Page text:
Later, Amir gets advice of a different sort. Amir describes one of his stories to Hassan: “It’s about a poor man who finds a magic cup. He learns that if he weeps into the cup, his tears turn to pearls. At the end of the story, he’s sitting on a mountain of pearls and holding a bloody knife in his hand and his dead wife in his arms.” To make him weep, he has killed the one he loved most. To this, Hassan asks simply, “Why didn’t he just smell an onion?”

The central scene – following the big kite flying tournament – tests Amir and Hassan’s friendship to the limit. It is an agonizing turn of events. It is almost too much to watch. The film may have gone too far and certainly paints its villains too black. But, motivated by shame and feelings of cowardice on Amir’s part and pain on Hassan’s, the two boys are forever changed. They grow apart.

The final movement of the movie follows Amir back to Afghanistan in the present day, responding to the phone call. It has the feel of a man determined to right many wrongs. It’s Amir’s battle to reconcile the conflict between his father’s words and Hassan’s question. His father had expected his son to be certain colors. Hassan had hoped for other colors. Now, it’s the moment of truth. Which crayons will Amir choose?

The movie ends with a kite flying scene of a completely different flavor, one that is peaceful, a happy day for Amir, finally. It offers reassurance that we’ve been longing and hoping for, that knives have been replaced by onions. It makes me sure his next book will be one I’d love to read.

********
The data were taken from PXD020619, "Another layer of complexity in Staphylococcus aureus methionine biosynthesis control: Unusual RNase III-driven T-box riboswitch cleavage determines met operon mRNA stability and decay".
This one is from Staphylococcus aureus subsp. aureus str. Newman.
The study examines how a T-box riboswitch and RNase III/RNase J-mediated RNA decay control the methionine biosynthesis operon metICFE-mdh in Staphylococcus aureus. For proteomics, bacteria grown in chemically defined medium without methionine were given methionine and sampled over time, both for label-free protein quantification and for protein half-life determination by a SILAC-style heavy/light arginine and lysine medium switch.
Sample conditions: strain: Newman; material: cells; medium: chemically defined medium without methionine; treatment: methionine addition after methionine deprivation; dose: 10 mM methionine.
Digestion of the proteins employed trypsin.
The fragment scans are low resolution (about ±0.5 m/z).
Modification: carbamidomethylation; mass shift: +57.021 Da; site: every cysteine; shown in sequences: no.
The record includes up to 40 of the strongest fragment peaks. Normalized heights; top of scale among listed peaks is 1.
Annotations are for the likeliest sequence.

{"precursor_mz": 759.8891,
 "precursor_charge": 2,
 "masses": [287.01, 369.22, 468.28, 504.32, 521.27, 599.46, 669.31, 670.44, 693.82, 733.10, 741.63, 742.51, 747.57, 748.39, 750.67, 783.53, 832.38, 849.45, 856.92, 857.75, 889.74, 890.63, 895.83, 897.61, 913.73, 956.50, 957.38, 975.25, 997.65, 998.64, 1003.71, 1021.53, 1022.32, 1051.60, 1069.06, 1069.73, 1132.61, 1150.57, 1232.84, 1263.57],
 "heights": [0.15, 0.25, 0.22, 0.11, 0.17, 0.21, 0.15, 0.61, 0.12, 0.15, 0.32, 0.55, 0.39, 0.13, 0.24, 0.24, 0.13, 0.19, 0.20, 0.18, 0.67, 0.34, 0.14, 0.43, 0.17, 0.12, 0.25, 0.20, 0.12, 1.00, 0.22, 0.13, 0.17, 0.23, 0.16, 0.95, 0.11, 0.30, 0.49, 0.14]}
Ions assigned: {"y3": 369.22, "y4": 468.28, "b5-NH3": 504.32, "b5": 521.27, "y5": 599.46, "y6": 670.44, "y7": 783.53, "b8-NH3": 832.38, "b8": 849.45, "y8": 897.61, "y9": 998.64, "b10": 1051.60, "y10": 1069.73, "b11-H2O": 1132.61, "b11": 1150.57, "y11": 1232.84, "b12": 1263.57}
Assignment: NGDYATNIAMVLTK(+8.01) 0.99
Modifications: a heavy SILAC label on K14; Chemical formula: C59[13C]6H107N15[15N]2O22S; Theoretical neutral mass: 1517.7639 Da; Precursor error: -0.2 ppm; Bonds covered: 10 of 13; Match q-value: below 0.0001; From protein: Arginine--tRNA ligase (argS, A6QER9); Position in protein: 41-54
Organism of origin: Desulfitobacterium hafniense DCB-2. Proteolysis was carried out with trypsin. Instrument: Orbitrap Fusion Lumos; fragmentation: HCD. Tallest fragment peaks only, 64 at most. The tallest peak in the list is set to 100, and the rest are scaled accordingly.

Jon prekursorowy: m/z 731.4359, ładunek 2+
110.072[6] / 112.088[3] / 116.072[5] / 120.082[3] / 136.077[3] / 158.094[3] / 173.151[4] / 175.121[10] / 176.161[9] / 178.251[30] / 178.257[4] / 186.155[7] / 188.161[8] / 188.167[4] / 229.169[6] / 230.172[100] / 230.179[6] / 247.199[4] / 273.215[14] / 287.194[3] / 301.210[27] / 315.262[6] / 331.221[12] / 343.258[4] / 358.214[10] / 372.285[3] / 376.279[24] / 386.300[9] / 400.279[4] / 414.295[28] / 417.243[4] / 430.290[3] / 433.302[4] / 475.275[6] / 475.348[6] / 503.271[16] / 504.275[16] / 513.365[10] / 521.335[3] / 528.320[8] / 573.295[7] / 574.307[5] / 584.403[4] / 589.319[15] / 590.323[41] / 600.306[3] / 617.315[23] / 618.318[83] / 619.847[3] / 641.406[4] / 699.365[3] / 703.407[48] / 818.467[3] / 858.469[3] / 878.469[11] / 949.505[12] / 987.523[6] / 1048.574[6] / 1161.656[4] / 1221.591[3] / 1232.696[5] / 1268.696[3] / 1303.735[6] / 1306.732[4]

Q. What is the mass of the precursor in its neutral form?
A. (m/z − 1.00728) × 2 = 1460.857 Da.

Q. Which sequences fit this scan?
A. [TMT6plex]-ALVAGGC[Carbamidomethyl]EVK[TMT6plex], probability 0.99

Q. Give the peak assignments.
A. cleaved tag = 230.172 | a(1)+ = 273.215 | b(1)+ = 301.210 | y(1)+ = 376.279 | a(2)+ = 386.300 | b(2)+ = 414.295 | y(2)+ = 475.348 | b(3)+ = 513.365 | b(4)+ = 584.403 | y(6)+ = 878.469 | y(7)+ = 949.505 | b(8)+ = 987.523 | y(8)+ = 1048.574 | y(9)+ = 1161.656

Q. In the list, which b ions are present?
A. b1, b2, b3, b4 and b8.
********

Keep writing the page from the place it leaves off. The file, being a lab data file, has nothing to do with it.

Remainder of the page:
With our second movie, the Israeli war movie “Waltz with Bashir,” we truly begin the trek of the series title. And after passing through Iran and Kazakhstan, we will end up in India with “Bombai” (“Bombay”).

“The Kite Runner” is rated PG-13 for strong thematic material including the rape of a child, violence and brief strong language. It shows at the Grand Theater on Thursday, October 1 at 3:00 and 5:30.

Friday, September 11, 2009

Fall 2009 Series - From India to Israel

October 1 The Kite Runner - 2007 (Afghanistan and USA) - 128 minutes, PG-13
October 8 Vals im Bashir (Waltz with Bashir) - 2008 (Israel) - 90 minutes, R
October 15 Beed-e Majnoon (The Willow Tree) - 2005 (Iran) - 96 minutes, Unrated
October 22 Tulpan - 2008 (Kazakhstan) - 100 minutes, Unrated
October 29 Bumbai (Bombay) - 1995 (India) - 130 minutes, Unrated